nScreenMedia OTT multiscreen media analysis

Hollywood in la la land about geo-piracy and VPN protection

Why people use a VPN

One thing that always strikes me when I am meeting industry figures in LA, London or New York, is how few of them have any real grasp of how common/easy many forms of piracy are.

David Briggs Geoguard

David Briggs, President of Geoguard

[Today’s post is written by David Briggs, Chairman of Geoguard.]

Part of the issue is that those media execs have all the Cable/Netflix/HBO/Sports packages they need to see the content they want; and thus, suffer no supply & demand imbalance in their personal content world. The other reason is that they tend to be older and as such belong to that 40+ age group that still pay for content (much to the amazement of their younger relatives!). A mere 13% of 45-64-year olds use a VPN, a huge contrast to the 16-34 year old bracket who make up 68% of the VPN age demographic (according to Global Web Index’s latest survey of VPN users).

World media supporting spread of VPN use

Mainstream media outside of the US, on the other hand, writes with a deep and broad knowledge of different piracy methods; from Kodi Boxes to VPNs and DNS Proxies, with 1 in 4 internet users employing a VPN in the last month. Canada, Australia, and Singapore’s mainstream media often have front page news about the latest hit to their viewing “rights” because of some introduction of piracy controls by one OTT broadcaster or another. Malcolm Turnbull, the Prime Minister of Australia, even has a page on his website reassuring his fellow Australians that it is perfectly legal to use VPNs to watch US Netflix from Australia.

So, no surprise then that the Singapore Straits Times, in covering the changing OTT landscape, casually include a complaint about having to also pay for a VPN to watch US content on Amazon and Netflix!

Such an assertion is just common knowledge in markets around the world but would seem alien to many figures in the industry in LA. For them, they might wonder “Why would anyone turn on a VPN?”

Hollywood doesn’t see the threat from VPNs

Global Web Index’s latest research into VPN usage only serves to prove this point. Worldwide VPN usage is standard for more than 25% of net users, and they are turning on VPNs primarily to access content from abroad. That is why they pay for a VPN and why they use one. However, in the US, the rationale (and association in Americans’ eyes) is to protect users’ privacy.

So, if an American Film, TV and Sports exec hears the term VPN, he or she does not perceive a threat to their global windowing strategy.  Rather, their thoughts are that VPNs are nothing to do with piracy and just to do with privacy. This belief is mostly true in the US market, but it is only true in that market. Any perceived threat to windowing strategy would be taken very seriously because it is crucial to optimizing sales and maximizing the value of content by selling exclusively to the highest bidder.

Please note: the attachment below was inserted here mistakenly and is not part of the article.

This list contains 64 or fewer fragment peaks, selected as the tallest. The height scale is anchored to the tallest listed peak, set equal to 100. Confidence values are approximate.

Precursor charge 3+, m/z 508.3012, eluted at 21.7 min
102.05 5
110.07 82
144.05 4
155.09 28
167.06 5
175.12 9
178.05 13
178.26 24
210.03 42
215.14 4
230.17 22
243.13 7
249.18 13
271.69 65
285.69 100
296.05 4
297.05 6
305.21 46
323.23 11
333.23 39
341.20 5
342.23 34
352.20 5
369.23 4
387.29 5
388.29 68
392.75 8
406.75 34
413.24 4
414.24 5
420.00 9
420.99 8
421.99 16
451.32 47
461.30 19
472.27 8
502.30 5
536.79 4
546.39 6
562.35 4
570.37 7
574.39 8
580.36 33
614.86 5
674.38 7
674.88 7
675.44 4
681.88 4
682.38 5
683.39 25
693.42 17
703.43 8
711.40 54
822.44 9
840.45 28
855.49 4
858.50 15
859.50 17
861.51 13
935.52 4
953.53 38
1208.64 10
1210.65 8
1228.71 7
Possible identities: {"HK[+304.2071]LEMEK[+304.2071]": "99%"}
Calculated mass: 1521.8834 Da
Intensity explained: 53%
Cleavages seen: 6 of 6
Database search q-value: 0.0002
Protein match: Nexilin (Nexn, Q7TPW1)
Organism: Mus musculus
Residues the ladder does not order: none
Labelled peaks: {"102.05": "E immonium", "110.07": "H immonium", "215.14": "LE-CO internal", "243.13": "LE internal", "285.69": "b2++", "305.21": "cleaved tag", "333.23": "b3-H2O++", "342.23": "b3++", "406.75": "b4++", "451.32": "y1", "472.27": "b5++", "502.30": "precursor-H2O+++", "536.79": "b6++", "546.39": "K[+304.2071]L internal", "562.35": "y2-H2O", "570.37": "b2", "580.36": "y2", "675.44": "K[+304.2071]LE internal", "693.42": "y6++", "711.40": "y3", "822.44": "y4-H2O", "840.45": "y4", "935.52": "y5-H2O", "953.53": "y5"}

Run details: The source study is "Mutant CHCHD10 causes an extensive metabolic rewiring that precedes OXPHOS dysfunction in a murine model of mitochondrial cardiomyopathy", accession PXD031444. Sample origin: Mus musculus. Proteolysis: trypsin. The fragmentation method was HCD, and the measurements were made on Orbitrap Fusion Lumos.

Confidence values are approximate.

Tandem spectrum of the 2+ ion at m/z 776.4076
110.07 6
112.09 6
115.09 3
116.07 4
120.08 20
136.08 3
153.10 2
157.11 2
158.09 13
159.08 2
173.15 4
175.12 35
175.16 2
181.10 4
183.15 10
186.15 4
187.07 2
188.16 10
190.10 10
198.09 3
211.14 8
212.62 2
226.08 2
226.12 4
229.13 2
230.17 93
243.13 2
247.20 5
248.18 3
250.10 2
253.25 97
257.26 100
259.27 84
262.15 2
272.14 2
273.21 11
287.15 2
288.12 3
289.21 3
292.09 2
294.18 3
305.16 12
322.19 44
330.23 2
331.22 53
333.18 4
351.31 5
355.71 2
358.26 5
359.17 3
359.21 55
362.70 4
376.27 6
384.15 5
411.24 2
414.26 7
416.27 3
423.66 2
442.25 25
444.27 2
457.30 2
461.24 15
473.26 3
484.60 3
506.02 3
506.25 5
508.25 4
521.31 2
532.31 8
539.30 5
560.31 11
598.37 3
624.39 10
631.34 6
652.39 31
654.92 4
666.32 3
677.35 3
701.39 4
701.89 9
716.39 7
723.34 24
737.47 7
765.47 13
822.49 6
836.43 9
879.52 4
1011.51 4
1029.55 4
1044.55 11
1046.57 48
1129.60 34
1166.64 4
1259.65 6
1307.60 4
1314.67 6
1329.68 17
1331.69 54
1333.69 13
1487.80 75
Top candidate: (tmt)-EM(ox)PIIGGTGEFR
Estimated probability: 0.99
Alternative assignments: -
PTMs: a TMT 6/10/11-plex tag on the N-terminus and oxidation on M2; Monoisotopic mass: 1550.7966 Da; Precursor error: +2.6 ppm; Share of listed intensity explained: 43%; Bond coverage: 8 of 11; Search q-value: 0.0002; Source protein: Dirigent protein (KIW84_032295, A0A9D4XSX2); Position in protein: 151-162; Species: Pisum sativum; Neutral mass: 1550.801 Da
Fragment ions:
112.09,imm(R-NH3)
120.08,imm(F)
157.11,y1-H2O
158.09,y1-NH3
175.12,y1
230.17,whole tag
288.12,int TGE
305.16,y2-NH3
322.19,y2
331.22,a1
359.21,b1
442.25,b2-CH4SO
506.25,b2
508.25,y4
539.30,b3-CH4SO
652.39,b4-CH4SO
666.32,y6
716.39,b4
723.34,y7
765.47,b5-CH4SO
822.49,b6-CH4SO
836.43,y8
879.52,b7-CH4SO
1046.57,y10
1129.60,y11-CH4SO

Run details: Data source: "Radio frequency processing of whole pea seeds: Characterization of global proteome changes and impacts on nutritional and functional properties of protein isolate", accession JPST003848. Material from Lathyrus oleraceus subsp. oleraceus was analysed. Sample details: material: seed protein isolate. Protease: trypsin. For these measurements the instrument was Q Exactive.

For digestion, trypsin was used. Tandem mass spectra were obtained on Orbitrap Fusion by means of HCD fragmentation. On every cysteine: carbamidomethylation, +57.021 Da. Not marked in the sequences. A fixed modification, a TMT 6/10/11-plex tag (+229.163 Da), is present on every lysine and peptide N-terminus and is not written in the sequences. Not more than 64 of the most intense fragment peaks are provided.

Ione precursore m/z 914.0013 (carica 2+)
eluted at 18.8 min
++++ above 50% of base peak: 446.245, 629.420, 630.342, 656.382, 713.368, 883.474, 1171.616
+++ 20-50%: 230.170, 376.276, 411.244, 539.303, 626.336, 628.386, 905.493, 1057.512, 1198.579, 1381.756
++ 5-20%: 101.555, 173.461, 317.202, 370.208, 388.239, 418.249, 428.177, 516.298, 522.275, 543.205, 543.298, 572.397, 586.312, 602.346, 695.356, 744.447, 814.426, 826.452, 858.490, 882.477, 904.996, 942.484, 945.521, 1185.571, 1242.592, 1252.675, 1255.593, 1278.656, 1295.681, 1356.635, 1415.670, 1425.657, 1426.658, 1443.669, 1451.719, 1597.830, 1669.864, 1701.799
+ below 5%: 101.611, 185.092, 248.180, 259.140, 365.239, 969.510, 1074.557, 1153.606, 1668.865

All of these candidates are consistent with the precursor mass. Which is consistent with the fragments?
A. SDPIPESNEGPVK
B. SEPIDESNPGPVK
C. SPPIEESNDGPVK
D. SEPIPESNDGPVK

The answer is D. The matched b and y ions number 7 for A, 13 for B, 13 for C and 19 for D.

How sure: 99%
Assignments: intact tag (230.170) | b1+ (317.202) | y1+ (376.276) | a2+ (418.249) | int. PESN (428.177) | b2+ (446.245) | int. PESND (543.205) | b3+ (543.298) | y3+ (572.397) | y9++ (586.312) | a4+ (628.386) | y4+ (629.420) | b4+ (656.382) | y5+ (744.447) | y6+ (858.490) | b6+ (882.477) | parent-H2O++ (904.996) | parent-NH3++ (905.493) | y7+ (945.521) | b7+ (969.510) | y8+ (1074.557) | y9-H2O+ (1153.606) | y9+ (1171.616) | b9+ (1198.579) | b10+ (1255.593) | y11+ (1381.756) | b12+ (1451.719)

This kind of cultural assumption is of course very dangerous when you are applying risk profiles from a domestic market through to a global one.

Understanding piracy in its many forms, whether of the PirateBay variety or the VPN variety, requires a deep understanding of the situation in every market and across every demographic. The danger for the industry is if decisions are made with LA’s media industry execs’ rose-tinted glasses only, and pay no regard to what is happening elsewhere in the world.

The market for media is experiencing upheavals from new entrants such as Facebook, Google, and Amazon. Eyeballs are migrating from set-top box based viewing to multi-screen OTT based viewing. In this environment, now is not the time to neglect the reality of how consumers are accessing content and where value (for the Rights Holders and their traditional customers) is leaking away.

Why it matters

Territorial exclusivity underpins the content monetization strategy of most rights holders.

For example, the English Premier League makes 65% of total revenues from just one country thanks to exclusive deals with Sky and BT Sports.

The explosion in popular usage of VPN’s specifically to watch content from other territories is, if left unchecked, an existential threat to the principle of “The Exclusivity Premium”.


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